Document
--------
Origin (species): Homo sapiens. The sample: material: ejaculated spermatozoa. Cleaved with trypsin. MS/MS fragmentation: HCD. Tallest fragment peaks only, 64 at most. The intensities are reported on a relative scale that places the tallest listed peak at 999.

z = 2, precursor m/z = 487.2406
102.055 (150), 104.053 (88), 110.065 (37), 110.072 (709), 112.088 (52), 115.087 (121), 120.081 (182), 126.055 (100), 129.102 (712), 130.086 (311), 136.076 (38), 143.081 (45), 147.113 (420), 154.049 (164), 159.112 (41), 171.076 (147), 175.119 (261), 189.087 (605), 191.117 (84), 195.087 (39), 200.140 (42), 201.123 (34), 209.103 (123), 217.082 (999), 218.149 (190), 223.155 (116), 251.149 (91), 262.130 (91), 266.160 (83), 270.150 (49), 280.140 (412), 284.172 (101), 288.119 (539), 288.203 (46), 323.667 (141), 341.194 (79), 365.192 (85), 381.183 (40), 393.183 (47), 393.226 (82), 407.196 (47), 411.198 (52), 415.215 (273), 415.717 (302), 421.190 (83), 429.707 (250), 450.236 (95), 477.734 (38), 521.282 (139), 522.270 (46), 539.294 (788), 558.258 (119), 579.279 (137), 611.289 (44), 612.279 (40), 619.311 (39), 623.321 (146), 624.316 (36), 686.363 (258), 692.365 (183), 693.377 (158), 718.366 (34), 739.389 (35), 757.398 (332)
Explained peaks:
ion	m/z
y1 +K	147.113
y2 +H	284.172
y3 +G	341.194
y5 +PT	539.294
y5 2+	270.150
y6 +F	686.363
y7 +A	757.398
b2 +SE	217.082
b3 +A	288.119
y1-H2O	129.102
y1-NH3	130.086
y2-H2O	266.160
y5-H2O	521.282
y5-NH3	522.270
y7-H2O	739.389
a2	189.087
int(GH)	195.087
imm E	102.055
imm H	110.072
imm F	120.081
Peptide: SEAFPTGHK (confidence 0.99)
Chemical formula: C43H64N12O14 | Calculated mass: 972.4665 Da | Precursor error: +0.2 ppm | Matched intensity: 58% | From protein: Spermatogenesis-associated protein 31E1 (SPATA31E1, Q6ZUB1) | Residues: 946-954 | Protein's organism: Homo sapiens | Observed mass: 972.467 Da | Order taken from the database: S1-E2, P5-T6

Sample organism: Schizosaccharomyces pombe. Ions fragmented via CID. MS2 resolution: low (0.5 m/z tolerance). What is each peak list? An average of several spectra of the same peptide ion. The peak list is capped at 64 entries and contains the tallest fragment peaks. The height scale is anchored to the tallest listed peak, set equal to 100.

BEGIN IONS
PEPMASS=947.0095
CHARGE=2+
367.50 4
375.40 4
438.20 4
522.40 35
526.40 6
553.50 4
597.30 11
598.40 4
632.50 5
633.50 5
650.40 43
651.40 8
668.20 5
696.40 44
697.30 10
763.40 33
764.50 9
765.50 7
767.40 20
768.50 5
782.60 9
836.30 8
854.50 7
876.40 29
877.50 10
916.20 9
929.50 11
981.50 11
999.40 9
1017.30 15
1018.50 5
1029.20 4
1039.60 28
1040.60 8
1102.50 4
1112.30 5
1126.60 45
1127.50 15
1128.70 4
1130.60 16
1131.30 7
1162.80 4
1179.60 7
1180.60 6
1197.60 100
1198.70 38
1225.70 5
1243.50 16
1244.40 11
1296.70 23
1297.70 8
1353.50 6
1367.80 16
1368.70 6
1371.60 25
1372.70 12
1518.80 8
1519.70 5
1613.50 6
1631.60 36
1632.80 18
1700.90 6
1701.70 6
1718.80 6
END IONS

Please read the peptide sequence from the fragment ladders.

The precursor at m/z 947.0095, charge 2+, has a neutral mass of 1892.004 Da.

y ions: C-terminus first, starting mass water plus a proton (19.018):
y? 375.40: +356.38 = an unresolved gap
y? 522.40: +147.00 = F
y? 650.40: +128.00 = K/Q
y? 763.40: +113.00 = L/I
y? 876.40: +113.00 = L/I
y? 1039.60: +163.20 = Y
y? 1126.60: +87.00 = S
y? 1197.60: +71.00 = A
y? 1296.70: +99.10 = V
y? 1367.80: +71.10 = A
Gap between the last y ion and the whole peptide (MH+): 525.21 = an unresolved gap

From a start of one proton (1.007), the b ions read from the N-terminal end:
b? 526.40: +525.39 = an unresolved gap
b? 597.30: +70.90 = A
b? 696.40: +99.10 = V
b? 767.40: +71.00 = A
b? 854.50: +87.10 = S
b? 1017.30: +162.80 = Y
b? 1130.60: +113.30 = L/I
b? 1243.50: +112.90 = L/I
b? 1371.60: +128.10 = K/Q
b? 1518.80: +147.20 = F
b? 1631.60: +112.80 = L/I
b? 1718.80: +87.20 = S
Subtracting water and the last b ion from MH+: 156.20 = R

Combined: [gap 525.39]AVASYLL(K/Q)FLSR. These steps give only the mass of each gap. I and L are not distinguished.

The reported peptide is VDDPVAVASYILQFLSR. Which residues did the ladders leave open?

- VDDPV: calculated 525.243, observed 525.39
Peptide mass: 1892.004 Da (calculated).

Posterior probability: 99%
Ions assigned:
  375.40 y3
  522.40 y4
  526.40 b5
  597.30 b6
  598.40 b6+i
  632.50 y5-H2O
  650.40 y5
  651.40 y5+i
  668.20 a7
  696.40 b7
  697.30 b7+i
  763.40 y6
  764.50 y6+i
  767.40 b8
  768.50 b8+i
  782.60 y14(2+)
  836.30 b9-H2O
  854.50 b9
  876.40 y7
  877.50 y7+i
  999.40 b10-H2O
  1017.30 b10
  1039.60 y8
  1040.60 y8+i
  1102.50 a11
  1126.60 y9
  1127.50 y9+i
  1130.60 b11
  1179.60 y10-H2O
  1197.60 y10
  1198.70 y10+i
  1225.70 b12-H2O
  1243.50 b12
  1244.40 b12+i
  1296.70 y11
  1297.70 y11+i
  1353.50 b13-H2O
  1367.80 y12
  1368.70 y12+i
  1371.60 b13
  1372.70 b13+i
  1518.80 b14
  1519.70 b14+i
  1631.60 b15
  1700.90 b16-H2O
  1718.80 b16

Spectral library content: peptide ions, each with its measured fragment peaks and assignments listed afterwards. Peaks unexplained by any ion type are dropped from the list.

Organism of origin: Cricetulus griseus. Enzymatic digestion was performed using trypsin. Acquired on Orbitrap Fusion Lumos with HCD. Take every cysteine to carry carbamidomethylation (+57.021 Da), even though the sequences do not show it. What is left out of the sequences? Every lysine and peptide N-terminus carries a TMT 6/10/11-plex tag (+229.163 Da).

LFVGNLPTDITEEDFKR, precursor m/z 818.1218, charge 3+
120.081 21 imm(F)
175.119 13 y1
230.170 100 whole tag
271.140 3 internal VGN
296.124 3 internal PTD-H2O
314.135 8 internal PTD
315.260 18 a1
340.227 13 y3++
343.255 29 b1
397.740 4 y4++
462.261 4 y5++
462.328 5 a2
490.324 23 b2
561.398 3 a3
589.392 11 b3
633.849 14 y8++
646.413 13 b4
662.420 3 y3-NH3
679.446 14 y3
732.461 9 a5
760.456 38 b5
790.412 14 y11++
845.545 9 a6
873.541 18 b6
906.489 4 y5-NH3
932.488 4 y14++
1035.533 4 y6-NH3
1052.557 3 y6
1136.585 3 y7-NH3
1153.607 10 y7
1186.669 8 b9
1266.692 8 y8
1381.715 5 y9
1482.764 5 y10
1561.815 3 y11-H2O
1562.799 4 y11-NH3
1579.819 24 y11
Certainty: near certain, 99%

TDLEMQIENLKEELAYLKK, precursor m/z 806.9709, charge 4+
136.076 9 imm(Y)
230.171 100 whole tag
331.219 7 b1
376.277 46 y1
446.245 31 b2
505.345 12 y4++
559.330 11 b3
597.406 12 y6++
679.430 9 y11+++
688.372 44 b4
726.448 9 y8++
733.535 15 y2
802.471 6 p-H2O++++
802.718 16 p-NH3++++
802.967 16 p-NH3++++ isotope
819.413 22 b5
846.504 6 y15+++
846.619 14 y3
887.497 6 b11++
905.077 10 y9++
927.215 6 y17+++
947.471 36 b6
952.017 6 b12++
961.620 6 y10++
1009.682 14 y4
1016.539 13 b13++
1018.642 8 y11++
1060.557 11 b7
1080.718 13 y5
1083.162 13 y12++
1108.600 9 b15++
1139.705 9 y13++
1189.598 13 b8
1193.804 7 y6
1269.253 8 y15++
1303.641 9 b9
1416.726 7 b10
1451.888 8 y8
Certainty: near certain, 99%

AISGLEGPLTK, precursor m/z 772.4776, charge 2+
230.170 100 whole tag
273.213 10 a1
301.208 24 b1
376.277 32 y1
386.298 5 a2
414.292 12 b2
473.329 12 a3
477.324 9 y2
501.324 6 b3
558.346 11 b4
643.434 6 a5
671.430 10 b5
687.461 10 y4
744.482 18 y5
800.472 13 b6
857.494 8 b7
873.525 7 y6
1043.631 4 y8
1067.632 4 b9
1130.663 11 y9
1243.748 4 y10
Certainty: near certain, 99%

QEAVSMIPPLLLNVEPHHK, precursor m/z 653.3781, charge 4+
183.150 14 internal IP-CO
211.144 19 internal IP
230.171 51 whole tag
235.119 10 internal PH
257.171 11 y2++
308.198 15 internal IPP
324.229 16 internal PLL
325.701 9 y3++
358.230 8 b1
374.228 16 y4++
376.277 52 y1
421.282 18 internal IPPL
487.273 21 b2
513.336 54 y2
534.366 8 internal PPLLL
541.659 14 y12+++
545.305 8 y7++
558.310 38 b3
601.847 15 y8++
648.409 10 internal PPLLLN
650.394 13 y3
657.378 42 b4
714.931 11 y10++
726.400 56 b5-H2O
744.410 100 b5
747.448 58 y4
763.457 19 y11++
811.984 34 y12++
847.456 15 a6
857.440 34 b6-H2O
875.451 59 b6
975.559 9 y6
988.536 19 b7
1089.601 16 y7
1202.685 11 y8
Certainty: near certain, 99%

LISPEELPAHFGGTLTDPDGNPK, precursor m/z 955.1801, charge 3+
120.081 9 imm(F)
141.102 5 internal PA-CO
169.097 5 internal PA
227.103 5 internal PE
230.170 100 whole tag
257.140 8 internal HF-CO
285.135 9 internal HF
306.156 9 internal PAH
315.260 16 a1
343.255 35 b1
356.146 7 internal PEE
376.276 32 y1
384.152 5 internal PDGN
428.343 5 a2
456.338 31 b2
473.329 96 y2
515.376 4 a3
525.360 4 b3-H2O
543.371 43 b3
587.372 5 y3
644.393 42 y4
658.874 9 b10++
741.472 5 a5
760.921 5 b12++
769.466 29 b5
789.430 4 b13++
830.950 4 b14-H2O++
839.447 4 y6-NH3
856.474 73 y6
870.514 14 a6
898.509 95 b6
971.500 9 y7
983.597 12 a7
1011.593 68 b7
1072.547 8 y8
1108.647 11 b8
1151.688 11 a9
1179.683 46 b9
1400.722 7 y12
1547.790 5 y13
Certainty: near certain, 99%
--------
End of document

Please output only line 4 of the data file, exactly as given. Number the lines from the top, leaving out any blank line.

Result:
Explained peaks: